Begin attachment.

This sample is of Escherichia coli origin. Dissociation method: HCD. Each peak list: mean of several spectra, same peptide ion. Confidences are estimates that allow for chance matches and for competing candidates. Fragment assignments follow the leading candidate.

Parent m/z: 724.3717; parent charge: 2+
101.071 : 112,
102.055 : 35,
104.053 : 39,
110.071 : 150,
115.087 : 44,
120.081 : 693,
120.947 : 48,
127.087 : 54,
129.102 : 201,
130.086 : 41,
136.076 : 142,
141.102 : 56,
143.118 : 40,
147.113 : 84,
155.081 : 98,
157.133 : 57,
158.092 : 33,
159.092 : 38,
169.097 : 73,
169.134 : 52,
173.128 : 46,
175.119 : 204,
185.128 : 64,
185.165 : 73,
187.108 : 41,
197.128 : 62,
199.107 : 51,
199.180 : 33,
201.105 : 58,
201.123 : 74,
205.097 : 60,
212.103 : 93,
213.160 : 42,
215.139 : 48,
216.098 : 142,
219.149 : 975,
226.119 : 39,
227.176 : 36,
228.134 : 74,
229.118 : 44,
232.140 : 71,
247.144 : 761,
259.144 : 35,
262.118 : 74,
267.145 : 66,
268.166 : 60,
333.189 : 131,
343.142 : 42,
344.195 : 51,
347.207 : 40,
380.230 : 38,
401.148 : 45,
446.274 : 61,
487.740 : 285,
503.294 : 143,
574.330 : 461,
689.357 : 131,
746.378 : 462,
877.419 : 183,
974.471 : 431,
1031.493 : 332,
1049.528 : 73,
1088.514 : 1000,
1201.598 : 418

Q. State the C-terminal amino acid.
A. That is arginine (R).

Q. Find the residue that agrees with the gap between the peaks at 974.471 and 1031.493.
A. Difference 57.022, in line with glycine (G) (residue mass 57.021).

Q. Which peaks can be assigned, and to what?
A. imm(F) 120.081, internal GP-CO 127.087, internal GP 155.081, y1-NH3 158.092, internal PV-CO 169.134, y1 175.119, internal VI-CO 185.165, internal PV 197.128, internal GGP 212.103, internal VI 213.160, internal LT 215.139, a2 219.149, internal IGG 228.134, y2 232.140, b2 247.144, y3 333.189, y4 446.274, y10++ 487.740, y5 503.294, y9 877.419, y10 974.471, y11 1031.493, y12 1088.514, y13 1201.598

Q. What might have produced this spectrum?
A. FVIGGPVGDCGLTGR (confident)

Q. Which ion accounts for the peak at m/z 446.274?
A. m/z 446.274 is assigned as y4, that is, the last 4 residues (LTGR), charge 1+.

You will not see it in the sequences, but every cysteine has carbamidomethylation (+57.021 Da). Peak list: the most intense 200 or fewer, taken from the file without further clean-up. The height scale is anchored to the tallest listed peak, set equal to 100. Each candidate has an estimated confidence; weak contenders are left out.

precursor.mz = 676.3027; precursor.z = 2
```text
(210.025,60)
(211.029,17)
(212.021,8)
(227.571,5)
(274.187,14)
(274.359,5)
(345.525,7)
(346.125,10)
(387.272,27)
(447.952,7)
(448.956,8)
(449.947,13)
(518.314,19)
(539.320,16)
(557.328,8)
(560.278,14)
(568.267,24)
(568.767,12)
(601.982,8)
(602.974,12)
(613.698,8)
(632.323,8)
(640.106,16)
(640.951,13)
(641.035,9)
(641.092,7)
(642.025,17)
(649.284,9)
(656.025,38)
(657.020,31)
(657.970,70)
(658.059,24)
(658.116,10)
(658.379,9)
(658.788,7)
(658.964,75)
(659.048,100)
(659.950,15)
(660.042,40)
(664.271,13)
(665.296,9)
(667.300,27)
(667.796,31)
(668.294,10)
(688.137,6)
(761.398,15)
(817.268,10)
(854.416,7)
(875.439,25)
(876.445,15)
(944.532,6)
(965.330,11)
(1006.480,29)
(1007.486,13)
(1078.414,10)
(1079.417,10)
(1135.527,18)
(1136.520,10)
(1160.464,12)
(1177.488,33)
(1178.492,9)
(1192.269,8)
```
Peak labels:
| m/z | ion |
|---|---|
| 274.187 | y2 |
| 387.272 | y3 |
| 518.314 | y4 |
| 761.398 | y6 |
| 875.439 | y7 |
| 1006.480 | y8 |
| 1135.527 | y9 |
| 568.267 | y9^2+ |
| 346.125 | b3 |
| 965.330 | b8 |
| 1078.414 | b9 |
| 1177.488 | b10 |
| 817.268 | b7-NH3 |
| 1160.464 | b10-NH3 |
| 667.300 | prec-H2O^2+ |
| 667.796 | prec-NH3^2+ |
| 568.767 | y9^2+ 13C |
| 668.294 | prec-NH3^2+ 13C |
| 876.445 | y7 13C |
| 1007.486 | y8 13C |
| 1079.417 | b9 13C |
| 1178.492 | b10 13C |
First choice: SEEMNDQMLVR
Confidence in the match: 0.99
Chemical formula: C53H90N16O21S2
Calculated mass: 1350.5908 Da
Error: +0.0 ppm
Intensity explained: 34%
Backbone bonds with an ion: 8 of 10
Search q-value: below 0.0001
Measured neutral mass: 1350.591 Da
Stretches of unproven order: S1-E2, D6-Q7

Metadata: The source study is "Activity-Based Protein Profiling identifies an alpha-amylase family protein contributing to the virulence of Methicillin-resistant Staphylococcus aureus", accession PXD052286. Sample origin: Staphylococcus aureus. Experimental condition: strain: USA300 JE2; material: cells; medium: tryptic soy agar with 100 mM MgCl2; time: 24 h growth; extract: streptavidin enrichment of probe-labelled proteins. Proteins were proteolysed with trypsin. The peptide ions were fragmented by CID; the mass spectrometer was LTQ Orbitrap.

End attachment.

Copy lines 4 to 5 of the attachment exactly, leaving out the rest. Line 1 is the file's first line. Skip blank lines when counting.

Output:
102.055 : 35,
104.053 : 39,